2) next, connect the positive (+) from the battery holder to the positive (+) on the 4.5V regulated power source


3) after that, connect the negative (-) from the battery holder to the negative (-) on the 4.5V regulator


4) (optional) recharge the dead batteries from that "EASY" butten you got from staples and then insert them back in


5) (optional) now your DONE!!! now just press that EASY butten from staples!!! *.*
. . . . . . . . . . . . . . . . . . . . . . . . . . . . . . . . . . . . . . . . . . . . . . . . . . . . . . . . . . . . . . . U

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    36 Comments

    You are probably right. This procedure does work in some cases, but most cases of dead drill batteries I have found, the batteries have leaked a LOT, and they are permanently physically damaged from that point on. I found it is more economical and reliable to simply replace the cells with ones bought online.

    Actually you don´t need high voltage, just some higher current and something like a bistable multivibrator, so just a NE555 Flip-Flop.

    This way you can easily refresh lead-acid batteries, but I still doubt this way for Ni-Cells and Alkalines, especially primary cells.

    For Ni- (Mh)-Secondaries you just have to pass some cycles discharging and recharging for refreshing them.

    What Kind Of Relay Is It ?? Can U Send Me A Link To Buy This Online Because I Live In India And I am Just 15

    16 replies

    I don't know off the top of my head, I just bought the first one I came across at radio shack. Some sort of 12V 10A DTDP relay that looked big and powerful. Due to all the sparking, the relay gets VERY hot and in fact the one I show in this 'ible had a complete meltdown! (the contacts are no longer lined up properly) I used to use a smaller relay, but after awhile it stopped working due to corrosion on the terminals. this is a very common failure mode, but it is very easy to fix If you can open up the relay and clean off the contacts with a very fine grit sandpaper. Just try to get one that looks east to pull apart.

    I Want A Charger For My Capacitor Bank And i M Charging It With a Transformer . I Have To Switch It On And Off Rapidly My Hands Pain Due To This :P . My Question Is That How Can I Charge It Without Switching It On And Off
    . Yes I Can Charge It Using A Disposable Camera Flash Circuit But The Transistor Dies Really Fast So I Got An Idea Of This and Went Through U r Post And came To Know That A Relay Or a 555 Timer Can Be Used
    Can U Plzzz Send Me A Simple Schematic For This Project .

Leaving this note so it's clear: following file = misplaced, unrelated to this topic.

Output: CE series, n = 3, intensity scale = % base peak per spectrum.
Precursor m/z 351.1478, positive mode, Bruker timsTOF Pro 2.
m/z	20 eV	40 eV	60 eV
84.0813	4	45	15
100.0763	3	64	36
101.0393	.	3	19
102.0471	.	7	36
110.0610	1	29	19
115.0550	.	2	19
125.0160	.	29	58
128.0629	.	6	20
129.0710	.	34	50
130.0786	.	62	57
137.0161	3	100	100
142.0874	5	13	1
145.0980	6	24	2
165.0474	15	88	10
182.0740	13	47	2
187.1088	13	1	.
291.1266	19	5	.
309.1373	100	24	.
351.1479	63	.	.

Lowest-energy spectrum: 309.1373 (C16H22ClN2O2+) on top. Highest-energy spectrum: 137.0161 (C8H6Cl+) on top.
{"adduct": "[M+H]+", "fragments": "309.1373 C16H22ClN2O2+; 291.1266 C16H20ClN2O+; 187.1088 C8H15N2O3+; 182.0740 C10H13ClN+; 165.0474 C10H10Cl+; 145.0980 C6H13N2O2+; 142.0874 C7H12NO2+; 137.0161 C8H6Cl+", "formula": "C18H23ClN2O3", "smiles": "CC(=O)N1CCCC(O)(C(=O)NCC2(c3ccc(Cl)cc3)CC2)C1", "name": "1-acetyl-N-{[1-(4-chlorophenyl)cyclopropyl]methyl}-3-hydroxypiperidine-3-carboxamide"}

(I Am 14 Yrs Old So I Dont Know Tooo Much About This . Srry For My Errors )

    maybe you could try to build a one transistor joule thief type inverter...

    You can definitely use a single transistor circuit, although it would have to be more powerful than the joule thief. Another commenter has stated a while back the camera flash circuits would fail after some time and same with the bug zapper one's.

    yeah, that's the main problem with them.

    i made a one transistor flyback transformer driver that was operated by a 1.5 volts battery at an amp draw of around 20-140mA and the output was around 350 volts, made my CFL to run quite well. :)

    that would probably be a nice electrolytic capacitor charger!

    ill do an instructables about it one of these days...

    Please do make one

    I will, but, it will be my first instructables so it might be a bit messed up. XD

    Didn't you say in your last comment you are 15? Anyway, to charge HV capacitors, you need to either build a inverter, or build one. They are kits online to build small high voltage DC sources that should work. I presume you are trying to charge photoflash capacitors for use in something like a rail gun. Honestly, it is not a good elidea for a beginner to mess around with such deadly things, you could easily get vascular defribulation and die from HV caps. But if you feel you know electrical safety well enough, then you can use the relay-based driver to drive a mains transformer in reverse, and rectify the output with a few 1N4001 diodes. I go into detail about this in my 'ible on reviving NiCad batteries.

    I personally have not had any luck with the 555 cuicut either since the voltage transients kill even high power transistors easily. Good lock and be safe.

    Yes I Got Shock About 20 or 25 Times But I Am Still Alive And i Use A Saftey Glove Made From Rubber While I am Playing with The Caps I Have About 13 Caps Of 130 μF 330V

    There A Guy Named Jelte1234 He Told Me To Use A Diode
    How Can I Use A Diode The Transformer Has 4 Pins 2 Pins Of Primary And 2
    Of Secondary . This Transformer Actually Converts 240 V Ac To 12 V Dc